Everywhere he has gone as president of the Council on Foreign Relations, Richard N. Haass has been asked the same question: What keeps him up at night? He has had no shortage of options over the years — Russia, China, Iran, North Korea, climate change, international terrorism, food insecurity, the global pandemic.
But as he steps down after two decades running America’s most storied private organization focused on international affairs, Mr. Haass has come to a disturbing conclusion. The most serious danger to the security of the world right now? The threat that costs him sleep? The United States itself.
“It’s us,” he said ruefully the other day.
That was never a thought this global strategist would have entertained until recently. But in his mind, the unraveling of the American political system means that for the first time in his life the internal threat has surpassed the external threat. Instead of being the most reliable anchor in a volatile world, Mr. Haass said, the United States has become the most profound source of instability and an uncertain exemplar of democracy.
“Our domestic political situation is not only one that others don’t want to emulate,” he said in an interview ahead of his last day at the Council on Foreign Relations on Friday. “But I also think that it’s introduced a degree of unpredictability and a lack of reliability that’s really poisonous. For America’s ability to function successfully in the world, I mean, it makes it very hard for our friends to depend on us.”
The challenges at home have prompted a man who has spent his entire career as a policymaker and student of world affairs to turn his attention inward. Mr. Haass recently published a book called “The Bill of Obligations: The Ten Habits of Good Citizens,” outlining ways Americans can help heal their own society, like “Be Informed,” “Remain Civil,” “Put Country First” — all admittedly bromides and yet somehow often elusive these days. In addition to consultant work, he wants to spend much of the next chapter of his life promoting the teaching of civics.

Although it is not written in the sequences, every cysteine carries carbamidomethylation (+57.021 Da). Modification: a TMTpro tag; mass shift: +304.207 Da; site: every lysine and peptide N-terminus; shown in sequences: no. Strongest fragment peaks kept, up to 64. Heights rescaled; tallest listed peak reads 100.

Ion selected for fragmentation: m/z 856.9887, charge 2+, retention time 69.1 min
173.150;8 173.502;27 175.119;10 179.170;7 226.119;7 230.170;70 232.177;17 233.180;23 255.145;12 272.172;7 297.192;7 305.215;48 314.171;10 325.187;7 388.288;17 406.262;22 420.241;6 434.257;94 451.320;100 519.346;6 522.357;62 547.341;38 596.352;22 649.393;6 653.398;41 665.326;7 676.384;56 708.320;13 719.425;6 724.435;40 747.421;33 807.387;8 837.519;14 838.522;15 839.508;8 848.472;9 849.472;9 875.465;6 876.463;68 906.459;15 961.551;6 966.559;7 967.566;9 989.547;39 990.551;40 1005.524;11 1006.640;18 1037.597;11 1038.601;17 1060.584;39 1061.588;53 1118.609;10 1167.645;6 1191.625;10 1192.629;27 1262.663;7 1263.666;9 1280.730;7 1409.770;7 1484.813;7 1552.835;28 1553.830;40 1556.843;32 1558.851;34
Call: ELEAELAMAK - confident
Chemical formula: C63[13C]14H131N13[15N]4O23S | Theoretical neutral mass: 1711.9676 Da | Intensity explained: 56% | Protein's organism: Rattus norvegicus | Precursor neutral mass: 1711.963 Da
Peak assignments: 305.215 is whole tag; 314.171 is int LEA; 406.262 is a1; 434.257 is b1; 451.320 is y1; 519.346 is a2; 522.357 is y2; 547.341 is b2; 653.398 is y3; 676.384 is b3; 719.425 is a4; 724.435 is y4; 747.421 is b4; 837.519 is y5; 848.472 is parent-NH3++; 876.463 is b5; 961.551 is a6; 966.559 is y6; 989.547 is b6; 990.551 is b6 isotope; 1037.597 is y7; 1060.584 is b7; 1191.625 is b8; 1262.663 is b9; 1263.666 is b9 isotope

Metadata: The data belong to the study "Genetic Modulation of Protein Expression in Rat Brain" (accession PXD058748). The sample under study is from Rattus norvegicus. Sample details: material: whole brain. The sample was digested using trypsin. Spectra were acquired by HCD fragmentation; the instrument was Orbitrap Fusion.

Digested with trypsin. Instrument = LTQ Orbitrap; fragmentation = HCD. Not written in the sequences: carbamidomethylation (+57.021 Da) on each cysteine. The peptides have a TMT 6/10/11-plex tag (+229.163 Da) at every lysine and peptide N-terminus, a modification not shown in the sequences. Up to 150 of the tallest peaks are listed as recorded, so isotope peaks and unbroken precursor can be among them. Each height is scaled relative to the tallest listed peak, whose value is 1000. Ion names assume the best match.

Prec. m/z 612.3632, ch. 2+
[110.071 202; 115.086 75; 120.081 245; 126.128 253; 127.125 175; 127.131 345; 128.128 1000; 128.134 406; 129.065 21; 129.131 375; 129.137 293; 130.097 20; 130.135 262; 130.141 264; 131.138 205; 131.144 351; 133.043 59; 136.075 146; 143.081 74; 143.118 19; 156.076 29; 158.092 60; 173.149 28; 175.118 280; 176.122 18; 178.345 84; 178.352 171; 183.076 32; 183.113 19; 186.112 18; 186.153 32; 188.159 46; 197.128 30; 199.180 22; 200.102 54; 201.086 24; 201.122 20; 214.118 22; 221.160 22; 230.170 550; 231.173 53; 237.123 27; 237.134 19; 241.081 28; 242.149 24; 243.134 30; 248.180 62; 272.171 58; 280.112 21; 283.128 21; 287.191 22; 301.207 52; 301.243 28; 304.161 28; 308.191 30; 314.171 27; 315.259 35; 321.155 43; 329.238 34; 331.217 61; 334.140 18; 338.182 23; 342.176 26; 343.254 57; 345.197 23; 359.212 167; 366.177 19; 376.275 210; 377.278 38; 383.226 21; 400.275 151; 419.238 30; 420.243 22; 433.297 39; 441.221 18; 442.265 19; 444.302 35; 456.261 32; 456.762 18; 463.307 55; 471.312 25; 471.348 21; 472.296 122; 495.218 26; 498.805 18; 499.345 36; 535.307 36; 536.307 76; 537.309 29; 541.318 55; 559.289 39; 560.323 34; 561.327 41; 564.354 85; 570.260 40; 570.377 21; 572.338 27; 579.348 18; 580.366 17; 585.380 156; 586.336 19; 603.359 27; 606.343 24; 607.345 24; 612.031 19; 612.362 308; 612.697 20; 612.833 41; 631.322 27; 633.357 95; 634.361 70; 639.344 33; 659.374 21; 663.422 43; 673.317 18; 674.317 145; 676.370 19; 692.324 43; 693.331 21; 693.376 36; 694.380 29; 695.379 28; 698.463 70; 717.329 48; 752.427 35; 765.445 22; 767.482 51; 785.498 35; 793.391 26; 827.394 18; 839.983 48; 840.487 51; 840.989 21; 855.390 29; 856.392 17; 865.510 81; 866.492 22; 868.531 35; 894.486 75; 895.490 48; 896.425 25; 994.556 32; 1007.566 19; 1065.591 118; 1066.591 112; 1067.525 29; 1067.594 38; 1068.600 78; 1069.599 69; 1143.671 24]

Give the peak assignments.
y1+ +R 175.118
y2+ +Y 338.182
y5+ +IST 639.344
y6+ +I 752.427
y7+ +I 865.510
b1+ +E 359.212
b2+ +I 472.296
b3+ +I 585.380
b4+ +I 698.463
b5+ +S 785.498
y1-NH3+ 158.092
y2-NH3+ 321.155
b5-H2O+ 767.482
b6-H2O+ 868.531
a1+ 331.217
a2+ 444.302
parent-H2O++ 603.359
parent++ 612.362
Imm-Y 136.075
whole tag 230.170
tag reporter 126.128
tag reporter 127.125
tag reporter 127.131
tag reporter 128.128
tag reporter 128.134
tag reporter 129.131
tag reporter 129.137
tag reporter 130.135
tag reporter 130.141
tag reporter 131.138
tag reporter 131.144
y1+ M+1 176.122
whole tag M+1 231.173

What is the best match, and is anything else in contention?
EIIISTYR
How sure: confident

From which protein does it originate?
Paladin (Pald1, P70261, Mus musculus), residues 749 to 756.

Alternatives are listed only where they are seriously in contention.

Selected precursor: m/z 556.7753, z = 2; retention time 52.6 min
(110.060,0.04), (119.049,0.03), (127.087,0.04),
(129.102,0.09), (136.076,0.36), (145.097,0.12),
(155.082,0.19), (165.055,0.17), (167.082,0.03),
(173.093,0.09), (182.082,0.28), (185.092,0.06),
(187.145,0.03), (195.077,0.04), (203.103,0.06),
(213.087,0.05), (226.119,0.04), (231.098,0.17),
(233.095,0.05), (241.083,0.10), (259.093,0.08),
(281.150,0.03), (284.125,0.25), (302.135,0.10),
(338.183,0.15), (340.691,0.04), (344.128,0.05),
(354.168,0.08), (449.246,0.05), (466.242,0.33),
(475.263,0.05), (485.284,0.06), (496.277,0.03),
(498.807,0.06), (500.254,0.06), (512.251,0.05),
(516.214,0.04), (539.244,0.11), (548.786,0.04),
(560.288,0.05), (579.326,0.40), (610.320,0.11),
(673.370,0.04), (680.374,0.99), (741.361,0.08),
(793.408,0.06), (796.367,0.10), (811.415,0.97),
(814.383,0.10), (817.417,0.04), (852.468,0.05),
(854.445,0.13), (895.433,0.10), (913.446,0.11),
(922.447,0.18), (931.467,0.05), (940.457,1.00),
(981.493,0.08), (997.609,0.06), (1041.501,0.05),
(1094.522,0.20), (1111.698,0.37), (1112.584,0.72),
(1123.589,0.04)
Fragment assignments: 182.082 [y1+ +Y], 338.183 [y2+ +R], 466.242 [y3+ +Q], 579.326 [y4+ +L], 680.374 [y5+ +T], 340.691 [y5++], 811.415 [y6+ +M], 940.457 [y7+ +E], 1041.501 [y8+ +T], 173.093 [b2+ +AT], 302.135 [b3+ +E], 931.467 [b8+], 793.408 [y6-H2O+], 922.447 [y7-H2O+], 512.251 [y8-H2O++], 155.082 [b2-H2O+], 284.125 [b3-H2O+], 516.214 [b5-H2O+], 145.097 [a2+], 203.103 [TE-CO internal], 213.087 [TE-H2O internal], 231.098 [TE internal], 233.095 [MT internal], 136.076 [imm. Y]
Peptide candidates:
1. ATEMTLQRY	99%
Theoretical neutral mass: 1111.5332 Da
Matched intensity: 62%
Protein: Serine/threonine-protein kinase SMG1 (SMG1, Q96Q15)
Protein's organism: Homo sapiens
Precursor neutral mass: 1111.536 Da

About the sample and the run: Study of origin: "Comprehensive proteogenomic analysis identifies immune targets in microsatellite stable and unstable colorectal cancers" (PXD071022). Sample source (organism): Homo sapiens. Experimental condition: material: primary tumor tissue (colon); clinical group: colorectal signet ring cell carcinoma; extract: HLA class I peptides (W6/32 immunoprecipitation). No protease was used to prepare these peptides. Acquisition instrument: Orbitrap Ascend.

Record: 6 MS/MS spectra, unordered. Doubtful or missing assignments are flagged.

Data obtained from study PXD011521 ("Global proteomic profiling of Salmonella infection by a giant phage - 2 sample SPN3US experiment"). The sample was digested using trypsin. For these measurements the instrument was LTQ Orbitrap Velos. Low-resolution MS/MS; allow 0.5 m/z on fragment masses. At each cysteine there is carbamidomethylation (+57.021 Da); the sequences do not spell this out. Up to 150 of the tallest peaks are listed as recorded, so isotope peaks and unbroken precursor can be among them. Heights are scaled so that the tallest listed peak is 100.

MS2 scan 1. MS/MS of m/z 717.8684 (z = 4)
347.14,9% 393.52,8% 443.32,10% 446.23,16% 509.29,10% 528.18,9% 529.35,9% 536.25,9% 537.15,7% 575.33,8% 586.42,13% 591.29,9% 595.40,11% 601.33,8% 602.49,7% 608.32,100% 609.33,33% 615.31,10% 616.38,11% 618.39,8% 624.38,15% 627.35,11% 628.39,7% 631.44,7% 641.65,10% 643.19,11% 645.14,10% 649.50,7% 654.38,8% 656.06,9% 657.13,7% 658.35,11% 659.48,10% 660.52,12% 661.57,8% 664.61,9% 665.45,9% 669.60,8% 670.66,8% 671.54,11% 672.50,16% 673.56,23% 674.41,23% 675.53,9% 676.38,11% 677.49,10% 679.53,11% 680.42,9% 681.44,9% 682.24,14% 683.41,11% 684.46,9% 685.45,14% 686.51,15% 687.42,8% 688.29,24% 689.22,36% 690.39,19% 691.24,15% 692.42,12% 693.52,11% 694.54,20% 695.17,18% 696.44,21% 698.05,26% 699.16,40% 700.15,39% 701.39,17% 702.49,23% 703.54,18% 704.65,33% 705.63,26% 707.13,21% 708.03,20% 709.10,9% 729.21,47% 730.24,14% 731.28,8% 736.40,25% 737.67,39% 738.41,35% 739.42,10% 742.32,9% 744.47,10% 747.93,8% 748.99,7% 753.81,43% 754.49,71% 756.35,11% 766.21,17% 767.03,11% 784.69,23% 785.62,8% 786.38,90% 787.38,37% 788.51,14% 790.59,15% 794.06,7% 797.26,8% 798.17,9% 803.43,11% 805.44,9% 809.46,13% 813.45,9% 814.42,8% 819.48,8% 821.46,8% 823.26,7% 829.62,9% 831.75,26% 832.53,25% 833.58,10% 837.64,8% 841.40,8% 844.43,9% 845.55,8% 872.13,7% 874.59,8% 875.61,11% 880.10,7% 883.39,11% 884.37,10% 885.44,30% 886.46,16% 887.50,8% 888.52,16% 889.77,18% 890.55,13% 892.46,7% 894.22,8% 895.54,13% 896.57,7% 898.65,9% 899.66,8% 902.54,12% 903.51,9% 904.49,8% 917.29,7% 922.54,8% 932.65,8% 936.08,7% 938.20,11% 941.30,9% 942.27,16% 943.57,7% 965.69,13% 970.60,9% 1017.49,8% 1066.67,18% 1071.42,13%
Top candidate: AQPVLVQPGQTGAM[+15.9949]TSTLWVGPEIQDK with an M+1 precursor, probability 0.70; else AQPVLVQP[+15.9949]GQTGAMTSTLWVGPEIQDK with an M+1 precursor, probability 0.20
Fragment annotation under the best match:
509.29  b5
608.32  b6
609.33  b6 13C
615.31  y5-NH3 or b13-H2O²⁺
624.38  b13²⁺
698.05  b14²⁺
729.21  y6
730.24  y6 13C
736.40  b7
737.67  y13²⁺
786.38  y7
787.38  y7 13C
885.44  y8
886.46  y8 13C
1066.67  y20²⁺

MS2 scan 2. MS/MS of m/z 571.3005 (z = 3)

“My own trajectory has changed,” he observed during a pair of interviews summing up two decades at the council. “This new book is not something I would have predicted writing five or 10 years ago, but I actually think it’s almost a recasting of American democracy. Now it’s become a national security concern. And that’s different.”
By dint of position as well as temperament, Mr. Haass, 71, is a member in good standing of the establishment that has fallen into disfavor in the era of Donald J. Trump, a voice of the largely bipartisan “realist” consensus that for better or worse defined America’s place in the world for most of the three-quarters of a century since World War II. It is a clubby world, of course, one that invariably leads to charges of elitist groupthink or even conspiracy theories. For his final appearance as president of the council this past week, Mr. Haass interviewed Secretary of State Antony J. Blinken onstage and online, the 27th secretary of state to appear before the council.
“It’s hard to think of anyone who’s done more to make this institution what it is,” Mr. Blinken said, praising his host.
“I want to thank him for that,” Mr. Haass replied with a smile. “But I’m still going to ask him tough questions.”
A veteran of four administrations, one Democrat and three Republican, Mr. Haass has nonetheless transcended the insular world of think tank policy wonks through regular appearances on MSNBC’s “Morning Joe,” where in measured but unmistakable terms he has lamented the political polarization and excesses of recent years and tried to make sense of it all.
From the set at Rockefeller Plaza in New York, Mr. Haass would head most mornings about 20 blocks north to the council’s Upper East Side headquarters. His relatively modest-sized fourth-floor office looked exactly like what you would imagine that the cluttered office of the president of the Council on Foreign Relations would look like, crammed with literally thousands of books, dozens of globes, stacks of paper, honorary degrees from various universities and photographs with family members, presidents and colleagues from past administrations.